Under the leadership of Barbara Plakke, the Central Florida Women’s Club planned, planted and initially maintained the Butterfly Garden at PEAR Park. If you have not seen it, it’s worth the trip. Because of Ron and Barbara’s enthusiasm, the Highland Lakes Garden Club joined the PEAR Association (the not-for-profit volunteer organization responsible for park restoration) and helped with many of our planting projects. At a recent PEAR Association meeting, all those in attendance found themselves looking around the room at each other, and realizing that there were no unfamiliar faces at the table. We challenged one other to bring at least one new person to join our group. I'd like to extend that challenge to F.N.P.S. members: get involved, volunteer locally, learn something new, have fun, and get a friend to join you.

P.E.A.R. Park Volunteers; Peg Lindsay and Peg Urban are both members of F.N.P.S. Lake Beautyberry Chapter.
You can learn more about PEAR Park at the Lake County website or at the PEAR volunteers website

P.E.A.R. Bird Garden Plants
Bumelia tenax, tough bumelia
Calicarpa americana
, beautyberry
Capsicum annuum
, bird pepper
Eragrostis elliottii
, lovegrass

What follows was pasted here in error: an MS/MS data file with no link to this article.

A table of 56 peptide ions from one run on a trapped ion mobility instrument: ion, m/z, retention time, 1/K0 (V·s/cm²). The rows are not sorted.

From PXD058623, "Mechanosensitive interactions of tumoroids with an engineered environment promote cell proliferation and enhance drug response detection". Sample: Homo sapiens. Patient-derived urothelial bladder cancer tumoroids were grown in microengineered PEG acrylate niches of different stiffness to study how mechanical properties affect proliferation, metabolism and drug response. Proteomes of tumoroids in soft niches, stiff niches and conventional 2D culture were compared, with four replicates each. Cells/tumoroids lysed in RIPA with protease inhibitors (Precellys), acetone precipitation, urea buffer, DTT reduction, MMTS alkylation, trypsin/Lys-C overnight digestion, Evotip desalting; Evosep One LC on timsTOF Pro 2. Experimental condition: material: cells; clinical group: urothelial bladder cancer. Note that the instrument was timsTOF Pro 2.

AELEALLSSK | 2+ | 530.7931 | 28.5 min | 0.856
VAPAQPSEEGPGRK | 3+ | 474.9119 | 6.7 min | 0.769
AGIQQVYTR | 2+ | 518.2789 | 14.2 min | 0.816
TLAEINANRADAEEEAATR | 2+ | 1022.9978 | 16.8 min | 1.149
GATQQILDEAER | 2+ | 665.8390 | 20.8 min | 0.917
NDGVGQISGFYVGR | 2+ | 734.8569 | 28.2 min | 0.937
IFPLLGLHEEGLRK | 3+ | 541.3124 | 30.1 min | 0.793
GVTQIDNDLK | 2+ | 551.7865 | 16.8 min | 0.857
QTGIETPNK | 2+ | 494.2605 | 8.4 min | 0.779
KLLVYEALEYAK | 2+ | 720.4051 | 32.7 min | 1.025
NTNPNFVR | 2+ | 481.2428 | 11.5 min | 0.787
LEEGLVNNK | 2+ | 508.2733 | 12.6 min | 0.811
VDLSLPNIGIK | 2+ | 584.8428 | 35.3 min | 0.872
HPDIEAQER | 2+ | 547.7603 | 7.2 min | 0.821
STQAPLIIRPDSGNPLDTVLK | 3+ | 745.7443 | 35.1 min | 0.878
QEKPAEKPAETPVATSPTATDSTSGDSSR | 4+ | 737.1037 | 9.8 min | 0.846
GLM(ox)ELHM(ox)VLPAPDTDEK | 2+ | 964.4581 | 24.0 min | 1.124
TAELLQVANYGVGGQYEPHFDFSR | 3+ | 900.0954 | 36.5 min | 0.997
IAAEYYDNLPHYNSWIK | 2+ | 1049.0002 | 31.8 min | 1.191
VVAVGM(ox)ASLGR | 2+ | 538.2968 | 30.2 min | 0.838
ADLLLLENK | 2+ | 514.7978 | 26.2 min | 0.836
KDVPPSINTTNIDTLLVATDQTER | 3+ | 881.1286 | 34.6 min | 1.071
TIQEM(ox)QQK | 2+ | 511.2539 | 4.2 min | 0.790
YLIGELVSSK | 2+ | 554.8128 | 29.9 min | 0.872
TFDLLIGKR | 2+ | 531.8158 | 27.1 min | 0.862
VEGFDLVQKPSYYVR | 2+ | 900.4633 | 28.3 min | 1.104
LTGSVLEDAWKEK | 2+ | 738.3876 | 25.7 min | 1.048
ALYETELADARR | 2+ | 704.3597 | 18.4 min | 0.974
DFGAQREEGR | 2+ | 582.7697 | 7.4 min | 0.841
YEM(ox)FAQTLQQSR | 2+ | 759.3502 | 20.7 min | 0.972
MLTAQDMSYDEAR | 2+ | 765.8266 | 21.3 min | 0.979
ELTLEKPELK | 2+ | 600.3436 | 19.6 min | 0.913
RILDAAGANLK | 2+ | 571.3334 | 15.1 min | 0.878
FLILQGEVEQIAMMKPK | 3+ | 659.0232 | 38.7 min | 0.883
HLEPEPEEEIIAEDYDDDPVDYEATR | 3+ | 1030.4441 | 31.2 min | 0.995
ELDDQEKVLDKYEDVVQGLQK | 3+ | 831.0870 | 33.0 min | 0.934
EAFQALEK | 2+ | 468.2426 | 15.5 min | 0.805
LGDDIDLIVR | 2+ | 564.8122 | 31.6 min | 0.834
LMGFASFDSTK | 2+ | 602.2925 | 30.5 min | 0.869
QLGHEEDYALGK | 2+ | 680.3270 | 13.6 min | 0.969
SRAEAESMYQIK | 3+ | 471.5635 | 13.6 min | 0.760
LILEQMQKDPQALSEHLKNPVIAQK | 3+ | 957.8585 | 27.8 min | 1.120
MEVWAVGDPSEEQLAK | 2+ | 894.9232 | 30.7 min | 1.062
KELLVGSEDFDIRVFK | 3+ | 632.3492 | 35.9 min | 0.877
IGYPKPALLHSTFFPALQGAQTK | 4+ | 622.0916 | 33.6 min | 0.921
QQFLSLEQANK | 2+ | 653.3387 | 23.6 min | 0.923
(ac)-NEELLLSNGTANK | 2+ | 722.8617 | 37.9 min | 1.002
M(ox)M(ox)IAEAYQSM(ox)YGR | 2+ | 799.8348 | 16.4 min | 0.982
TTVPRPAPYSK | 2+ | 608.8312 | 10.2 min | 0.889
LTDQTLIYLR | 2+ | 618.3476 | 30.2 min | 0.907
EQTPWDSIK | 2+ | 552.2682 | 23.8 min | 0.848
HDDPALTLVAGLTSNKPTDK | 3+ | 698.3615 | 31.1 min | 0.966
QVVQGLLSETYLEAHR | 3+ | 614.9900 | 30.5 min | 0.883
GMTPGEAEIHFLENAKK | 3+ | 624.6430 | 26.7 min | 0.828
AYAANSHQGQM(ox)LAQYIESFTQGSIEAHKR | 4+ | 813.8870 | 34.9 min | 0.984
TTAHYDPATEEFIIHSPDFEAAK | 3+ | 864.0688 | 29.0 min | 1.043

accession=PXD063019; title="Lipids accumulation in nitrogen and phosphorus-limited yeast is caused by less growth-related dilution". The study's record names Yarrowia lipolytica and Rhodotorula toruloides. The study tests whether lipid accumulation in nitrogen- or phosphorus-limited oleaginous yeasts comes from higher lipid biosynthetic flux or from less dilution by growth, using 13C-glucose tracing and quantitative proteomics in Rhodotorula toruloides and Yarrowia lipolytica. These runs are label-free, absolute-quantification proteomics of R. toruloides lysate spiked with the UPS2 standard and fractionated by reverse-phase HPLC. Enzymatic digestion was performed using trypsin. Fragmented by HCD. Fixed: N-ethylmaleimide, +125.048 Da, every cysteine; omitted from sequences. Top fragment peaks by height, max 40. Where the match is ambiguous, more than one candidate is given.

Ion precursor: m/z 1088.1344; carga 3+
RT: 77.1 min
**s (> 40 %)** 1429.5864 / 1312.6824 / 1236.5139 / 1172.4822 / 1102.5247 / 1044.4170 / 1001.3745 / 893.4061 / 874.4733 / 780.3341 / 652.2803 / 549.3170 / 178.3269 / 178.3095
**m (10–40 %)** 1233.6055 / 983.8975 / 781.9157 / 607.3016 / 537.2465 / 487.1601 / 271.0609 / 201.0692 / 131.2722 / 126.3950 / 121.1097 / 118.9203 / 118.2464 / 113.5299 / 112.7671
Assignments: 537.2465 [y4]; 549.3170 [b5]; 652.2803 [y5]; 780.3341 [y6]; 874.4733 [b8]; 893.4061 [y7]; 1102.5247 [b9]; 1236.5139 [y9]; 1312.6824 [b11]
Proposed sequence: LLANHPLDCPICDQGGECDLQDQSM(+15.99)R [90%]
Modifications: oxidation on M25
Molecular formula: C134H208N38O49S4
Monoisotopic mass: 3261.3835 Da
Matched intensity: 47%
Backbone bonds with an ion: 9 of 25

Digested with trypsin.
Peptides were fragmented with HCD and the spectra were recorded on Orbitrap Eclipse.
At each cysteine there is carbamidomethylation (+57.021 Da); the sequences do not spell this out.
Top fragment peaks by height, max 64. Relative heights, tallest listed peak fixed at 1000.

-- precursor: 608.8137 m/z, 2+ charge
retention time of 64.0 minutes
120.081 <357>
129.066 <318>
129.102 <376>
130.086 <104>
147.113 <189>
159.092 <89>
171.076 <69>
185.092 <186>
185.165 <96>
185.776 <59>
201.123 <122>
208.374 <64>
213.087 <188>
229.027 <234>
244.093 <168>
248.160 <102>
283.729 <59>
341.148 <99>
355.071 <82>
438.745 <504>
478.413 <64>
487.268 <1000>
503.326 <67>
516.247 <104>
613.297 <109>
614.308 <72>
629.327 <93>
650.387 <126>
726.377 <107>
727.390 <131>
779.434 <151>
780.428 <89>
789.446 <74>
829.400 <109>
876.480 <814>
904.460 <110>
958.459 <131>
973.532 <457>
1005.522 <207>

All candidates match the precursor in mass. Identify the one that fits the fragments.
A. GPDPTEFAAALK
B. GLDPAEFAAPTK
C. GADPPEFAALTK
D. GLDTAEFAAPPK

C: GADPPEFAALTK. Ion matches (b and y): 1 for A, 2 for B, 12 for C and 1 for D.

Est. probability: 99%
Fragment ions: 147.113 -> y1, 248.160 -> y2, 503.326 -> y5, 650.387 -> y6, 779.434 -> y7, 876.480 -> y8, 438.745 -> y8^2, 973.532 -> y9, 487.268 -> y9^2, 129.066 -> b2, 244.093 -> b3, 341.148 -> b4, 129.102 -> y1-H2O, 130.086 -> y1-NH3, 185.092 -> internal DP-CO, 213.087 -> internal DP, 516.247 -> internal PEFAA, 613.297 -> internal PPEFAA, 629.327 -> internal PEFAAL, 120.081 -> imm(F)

Eragrostis spectabilis
, lovegrass
Forestiera segregata
, Florida privet (male and female)
Ilex coriacea
, gallberry
Lonicera sempervirens
, coral honeysuckle
Myrsinites fragrans
, Simpson's stopper
Psychotria nervosa
, wild coffee
Vaccinium arboreum
, sparkleberry
Vaccinium darrowii
, Darrow's blueberry
Vaccinium myrsinites
, shiny blueberry
Viburnum obovatum
, Walter’s viburnum
Zamia pumila
, coontie

I'd be remiss if I didn't include some bird photos as well...
Bobwhite quail calling from Hercules club @ the P.E.A.R. Bird Garden
Male house finch perched on beautyberry @ the P.E.A.R. Bird Garden
Mockingbird preparing its nest in the coral honeysuckle @ the P.E.A.R. Bird Garden
Image Credits
Park map adapted from Lake County website
Plakke and volunteer group photo c/o Peg Lindsay
Remaining photos c/o Peg Urban